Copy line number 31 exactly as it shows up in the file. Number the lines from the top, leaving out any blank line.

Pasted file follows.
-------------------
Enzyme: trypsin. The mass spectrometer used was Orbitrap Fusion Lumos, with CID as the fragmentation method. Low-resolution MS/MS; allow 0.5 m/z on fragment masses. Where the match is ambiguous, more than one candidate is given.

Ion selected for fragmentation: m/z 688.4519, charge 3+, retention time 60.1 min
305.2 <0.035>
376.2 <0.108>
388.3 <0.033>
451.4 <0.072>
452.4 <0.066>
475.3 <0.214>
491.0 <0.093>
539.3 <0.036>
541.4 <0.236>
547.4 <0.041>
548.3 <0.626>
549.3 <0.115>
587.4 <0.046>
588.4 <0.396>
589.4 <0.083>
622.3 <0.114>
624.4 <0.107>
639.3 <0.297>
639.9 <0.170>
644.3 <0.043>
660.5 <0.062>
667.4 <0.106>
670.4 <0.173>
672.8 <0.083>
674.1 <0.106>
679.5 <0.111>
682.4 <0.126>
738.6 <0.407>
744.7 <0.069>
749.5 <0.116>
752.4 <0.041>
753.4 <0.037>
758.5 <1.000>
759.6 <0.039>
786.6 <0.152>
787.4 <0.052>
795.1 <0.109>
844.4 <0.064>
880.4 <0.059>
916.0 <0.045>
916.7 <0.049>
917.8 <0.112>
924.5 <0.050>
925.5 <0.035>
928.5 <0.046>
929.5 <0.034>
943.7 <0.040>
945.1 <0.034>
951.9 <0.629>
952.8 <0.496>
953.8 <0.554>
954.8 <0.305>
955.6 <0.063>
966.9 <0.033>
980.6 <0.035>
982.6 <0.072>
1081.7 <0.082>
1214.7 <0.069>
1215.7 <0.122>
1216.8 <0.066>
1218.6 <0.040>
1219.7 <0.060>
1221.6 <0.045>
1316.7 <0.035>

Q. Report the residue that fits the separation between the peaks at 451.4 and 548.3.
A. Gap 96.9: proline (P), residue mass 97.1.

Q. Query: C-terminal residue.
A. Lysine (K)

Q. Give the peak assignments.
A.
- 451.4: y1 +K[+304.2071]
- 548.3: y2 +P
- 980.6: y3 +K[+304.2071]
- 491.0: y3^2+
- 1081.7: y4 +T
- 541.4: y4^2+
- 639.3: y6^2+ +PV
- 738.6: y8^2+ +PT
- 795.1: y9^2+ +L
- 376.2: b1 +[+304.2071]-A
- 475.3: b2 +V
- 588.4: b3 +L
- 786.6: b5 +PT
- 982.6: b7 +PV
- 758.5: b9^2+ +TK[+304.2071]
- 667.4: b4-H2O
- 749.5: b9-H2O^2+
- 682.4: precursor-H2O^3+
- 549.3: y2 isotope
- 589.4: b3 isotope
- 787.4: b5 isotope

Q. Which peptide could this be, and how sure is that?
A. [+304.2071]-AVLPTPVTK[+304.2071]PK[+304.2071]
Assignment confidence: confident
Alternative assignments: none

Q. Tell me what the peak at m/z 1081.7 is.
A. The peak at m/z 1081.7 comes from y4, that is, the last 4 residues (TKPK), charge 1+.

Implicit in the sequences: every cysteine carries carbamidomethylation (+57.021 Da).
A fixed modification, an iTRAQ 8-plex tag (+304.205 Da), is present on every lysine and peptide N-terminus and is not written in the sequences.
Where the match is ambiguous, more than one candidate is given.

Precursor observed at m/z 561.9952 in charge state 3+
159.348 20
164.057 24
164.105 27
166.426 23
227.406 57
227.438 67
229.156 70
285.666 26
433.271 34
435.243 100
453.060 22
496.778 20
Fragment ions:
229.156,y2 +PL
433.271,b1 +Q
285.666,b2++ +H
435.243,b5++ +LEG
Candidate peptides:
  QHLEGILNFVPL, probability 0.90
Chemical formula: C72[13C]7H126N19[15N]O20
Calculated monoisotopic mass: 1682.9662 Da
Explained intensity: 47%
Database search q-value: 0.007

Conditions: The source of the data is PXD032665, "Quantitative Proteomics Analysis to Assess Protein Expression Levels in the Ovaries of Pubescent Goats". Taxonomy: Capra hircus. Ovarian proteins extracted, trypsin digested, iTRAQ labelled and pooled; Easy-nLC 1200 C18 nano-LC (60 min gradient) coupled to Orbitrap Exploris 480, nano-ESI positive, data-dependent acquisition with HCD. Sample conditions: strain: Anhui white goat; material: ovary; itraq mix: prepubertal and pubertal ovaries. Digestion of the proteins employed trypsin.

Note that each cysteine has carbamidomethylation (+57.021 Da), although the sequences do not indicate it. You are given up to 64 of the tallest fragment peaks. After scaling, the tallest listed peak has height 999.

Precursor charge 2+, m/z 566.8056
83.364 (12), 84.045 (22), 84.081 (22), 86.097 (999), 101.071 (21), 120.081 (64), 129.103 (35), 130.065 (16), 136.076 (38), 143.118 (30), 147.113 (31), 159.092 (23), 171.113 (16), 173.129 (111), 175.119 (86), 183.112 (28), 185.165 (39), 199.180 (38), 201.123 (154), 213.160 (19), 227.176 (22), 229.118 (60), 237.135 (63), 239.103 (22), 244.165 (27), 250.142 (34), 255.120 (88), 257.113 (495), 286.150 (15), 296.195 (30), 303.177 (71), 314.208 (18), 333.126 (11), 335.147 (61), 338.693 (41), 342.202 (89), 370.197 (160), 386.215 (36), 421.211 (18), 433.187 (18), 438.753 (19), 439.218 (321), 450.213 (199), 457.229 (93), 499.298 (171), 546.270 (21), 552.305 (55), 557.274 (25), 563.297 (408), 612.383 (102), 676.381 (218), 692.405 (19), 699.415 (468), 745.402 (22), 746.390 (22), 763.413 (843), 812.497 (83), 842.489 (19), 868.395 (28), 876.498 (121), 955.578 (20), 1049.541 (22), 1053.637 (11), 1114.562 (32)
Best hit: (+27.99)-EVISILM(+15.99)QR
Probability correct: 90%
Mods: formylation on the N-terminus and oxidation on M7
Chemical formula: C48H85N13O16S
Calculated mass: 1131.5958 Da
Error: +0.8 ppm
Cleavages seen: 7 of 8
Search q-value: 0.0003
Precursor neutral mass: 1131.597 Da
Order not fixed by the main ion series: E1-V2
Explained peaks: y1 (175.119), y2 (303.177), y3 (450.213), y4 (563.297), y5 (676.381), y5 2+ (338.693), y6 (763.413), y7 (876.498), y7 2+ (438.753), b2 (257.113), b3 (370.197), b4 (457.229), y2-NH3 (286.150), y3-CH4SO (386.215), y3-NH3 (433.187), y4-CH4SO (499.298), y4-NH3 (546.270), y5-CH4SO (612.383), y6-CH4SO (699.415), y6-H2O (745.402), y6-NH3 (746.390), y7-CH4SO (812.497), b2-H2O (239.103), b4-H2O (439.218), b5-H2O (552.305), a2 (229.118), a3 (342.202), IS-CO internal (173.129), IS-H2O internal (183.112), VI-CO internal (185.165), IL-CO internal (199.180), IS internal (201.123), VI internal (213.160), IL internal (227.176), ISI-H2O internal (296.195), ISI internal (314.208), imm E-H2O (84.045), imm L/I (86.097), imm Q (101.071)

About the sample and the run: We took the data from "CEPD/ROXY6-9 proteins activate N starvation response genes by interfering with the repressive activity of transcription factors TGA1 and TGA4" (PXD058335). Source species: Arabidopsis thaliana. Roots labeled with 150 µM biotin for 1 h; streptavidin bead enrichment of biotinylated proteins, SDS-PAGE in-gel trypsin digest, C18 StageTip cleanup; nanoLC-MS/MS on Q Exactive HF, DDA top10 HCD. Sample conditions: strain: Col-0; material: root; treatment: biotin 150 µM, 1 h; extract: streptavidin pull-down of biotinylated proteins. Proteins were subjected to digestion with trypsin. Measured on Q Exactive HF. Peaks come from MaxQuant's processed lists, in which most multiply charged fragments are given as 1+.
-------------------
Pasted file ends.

744.7 <0.069>